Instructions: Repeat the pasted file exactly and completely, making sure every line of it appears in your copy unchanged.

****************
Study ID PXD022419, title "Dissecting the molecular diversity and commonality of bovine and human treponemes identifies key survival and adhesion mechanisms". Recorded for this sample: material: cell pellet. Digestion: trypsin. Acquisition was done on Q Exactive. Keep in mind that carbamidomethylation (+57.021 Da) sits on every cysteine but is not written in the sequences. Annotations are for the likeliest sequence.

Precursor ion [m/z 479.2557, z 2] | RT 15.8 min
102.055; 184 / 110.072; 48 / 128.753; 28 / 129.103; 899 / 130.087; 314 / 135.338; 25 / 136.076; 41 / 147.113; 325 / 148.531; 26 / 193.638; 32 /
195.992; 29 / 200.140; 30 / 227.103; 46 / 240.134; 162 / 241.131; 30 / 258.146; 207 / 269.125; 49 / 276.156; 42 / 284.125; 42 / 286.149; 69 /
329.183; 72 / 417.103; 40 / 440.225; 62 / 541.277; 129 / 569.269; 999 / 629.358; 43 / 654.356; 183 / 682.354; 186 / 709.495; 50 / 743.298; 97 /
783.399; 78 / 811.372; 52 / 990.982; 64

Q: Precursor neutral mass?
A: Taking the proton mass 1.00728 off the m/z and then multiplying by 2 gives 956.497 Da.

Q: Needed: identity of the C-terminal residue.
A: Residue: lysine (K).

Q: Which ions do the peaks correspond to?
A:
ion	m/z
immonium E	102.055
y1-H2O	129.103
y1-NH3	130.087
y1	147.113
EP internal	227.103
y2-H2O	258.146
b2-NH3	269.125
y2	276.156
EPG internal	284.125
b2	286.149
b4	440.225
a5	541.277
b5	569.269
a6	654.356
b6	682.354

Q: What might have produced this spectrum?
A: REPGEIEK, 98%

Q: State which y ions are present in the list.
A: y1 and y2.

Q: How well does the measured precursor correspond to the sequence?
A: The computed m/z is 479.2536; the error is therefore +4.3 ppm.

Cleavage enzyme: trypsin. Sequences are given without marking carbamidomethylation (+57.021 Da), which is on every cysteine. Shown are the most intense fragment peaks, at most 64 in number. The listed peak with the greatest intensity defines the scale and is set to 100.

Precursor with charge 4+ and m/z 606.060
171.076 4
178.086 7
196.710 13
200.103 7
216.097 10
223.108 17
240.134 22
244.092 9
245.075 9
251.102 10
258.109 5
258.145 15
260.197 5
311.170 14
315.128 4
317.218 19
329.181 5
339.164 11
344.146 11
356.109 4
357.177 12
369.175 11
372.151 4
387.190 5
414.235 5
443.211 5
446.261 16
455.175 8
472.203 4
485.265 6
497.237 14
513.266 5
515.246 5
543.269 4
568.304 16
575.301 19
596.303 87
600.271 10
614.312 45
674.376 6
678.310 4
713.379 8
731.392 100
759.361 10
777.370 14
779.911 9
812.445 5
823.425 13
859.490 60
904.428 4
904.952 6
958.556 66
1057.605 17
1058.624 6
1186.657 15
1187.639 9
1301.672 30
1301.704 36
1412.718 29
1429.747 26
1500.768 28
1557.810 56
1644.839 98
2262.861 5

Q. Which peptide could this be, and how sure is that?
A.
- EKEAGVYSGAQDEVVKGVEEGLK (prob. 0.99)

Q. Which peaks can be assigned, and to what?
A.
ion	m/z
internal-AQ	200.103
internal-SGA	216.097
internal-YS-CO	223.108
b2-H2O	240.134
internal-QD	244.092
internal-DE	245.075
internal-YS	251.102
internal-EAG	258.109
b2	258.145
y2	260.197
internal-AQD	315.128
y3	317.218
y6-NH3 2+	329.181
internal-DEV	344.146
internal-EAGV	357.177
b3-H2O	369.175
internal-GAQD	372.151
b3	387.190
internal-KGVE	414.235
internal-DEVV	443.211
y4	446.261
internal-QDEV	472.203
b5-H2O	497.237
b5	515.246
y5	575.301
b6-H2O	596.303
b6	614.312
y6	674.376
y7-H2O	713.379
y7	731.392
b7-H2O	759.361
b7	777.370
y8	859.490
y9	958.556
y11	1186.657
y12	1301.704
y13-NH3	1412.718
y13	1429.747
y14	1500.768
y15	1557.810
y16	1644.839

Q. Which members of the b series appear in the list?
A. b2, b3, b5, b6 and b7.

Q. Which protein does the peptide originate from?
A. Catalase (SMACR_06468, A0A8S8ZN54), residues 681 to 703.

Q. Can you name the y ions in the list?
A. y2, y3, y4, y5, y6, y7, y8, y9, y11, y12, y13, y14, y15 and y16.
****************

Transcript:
Study ID PXD022419, title "Dissecting the molecular diversity and commonality of bovine and human treponemes identifies key survival and adhesion mechanisms". Recorded for this sample: material: cell pellet. Digestion: trypsin. Acquisition was done on Q Exactive. Keep in mind that carbamidomethylation (+57.021 Da) sits on every cysteine but is not written in the sequences. Annotations are for the likeliest sequence.

Precursor ion [m/z 479.2557, z 2] | RT 15.8 min
102.055; 184 / 110.072; 48 / 128.753; 28 / 129.103; 899 / 130.087; 314 / 135.338; 25 / 136.076; 41 / 147.113; 325 / 148.531; 26 / 193.638; 32 /
195.992; 29 / 200.140; 30 / 227.103; 46 / 240.134; 162 / 241.131; 30 / 258.146; 207 / 269.125; 49 / 276.156; 42 / 284.125; 42 / 286.149; 69 /
329.183; 72 / 417.103; 40 / 440.225; 62 / 541.277; 129 / 569.269; 999 / 629.358; 43 / 654.356; 183 / 682.354; 186 / 709.495; 50 / 743.298; 97 /
783.399; 78 / 811.372; 52 / 990.982; 64

Q: Precursor neutral mass?
A: Taking the proton mass 1.00728 off the m/z and then multiplying by 2 gives 956.497 Da.

Q: Needed: identity of the C-terminal residue.
A: Residue: lysine (K).

Q: Which ions do the peaks correspond to?
A:
ion	m/z
immonium E	102.055
y1-H2O	129.103
y1-NH3	130.087
y1	147.113
EP internal	227.103
y2-H2O	258.146
b2-NH3	269.125
y2	276.156
EPG internal	284.125
b2	286.149
b4	440.225
a5	541.277
b5	569.269
a6	654.356
b6	682.354

Q: What might have produced this spectrum?
A: REPGEIEK, 98%

Q: State which y ions are present in the list.
A: y1 and y2.

Q: How well does the measured precursor correspond to the sequence?
A: The computed m/z is 479.2536; the error is therefore +4.3 ppm.

Cleavage enzyme: trypsin. Sequences are given without marking carbamidomethylation (+57.021 Da), which is on every cysteine. Shown are the most intense fragment peaks, at most 64 in number. The listed peak with the greatest intensity defines the scale and is set to 100.

Precursor with charge 4+ and m/z 606.060
171.076 4
178.086 7
196.710 13
200.103 7
216.097 10
223.108 17
240.134 22
244.092 9
245.075 9
251.102 10
258.109 5
258.145 15
260.197 5
311.170 14
315.128 4
317.218 19
329.181 5
339.164 11
344.146 11
356.109 4
357.177 12
369.175 11
372.151 4
387.190 5
414.235 5
443.211 5
446.261 16
455.175 8
472.203 4
485.265 6
497.237 14
513.266 5
515.246 5
543.269 4
568.304 16
575.301 19
596.303 87
600.271 10
614.312 45
674.376 6
678.310 4
713.379 8
731.392 100
759.361 10
777.370 14
779.911 9
812.445 5
823.425 13
859.490 60
904.428 4
904.952 6
958.556 66
1057.605 17
1058.624 6
1186.657 15
1187.639 9
1301.672 30
1301.704 36
1412.718 29
1429.747 26
1500.768 28
1557.810 56
1644.839 98
2262.861 5

Q. Which peptide could this be, and how sure is that?
A.
- EKEAGVYSGAQDEVVKGVEEGLK (prob. 0.99)

Q. Which peaks can be assigned, and to what?
A.
ion	m/z
internal-AQ	200.103
internal-SGA	216.097
internal-YS-CO	223.108
b2-H2O	240.134
internal-QD	244.092
internal-DE	245.075
internal-YS	251.102
internal-EAG	258.109
b2	258.145
y2	260.197
internal-AQD	315.128
y3	317.218
y6-NH3 2+	329.181
internal-DEV	344.146
internal-EAGV	357.177
b3-H2O	369.175
internal-GAQD	372.151
b3	387.190
internal-KGVE	414.235
internal-DEVV	443.211
y4	446.261
internal-QDEV	472.203
b5-H2O	497.237
b5	515.246
y5	575.301
b6-H2O	596.303
b6	614.312
y6	674.376
y7-H2O	713.379
y7	731.392
b7-H2O	759.361
b7	777.370
y8	859.490
y9	958.556
y11	1186.657
y12	1301.704
y13-NH3	1412.718
y13	1429.747
y14	1500.768
y15	1557.810
y16	1644.839

Q. Which members of the b series appear in the list?
A. b2, b3, b5, b6 and b7.

Q. Which protein does the peptide originate from?
A. Catalase (SMACR_06468, A0A8S8ZN54), residues 681 to 703.

Q. Can you name the y ions in the list?
A. y2, y3, y4, y5, y6, y7, y8, y9, y11, y12, y13, y14, y15 and y16.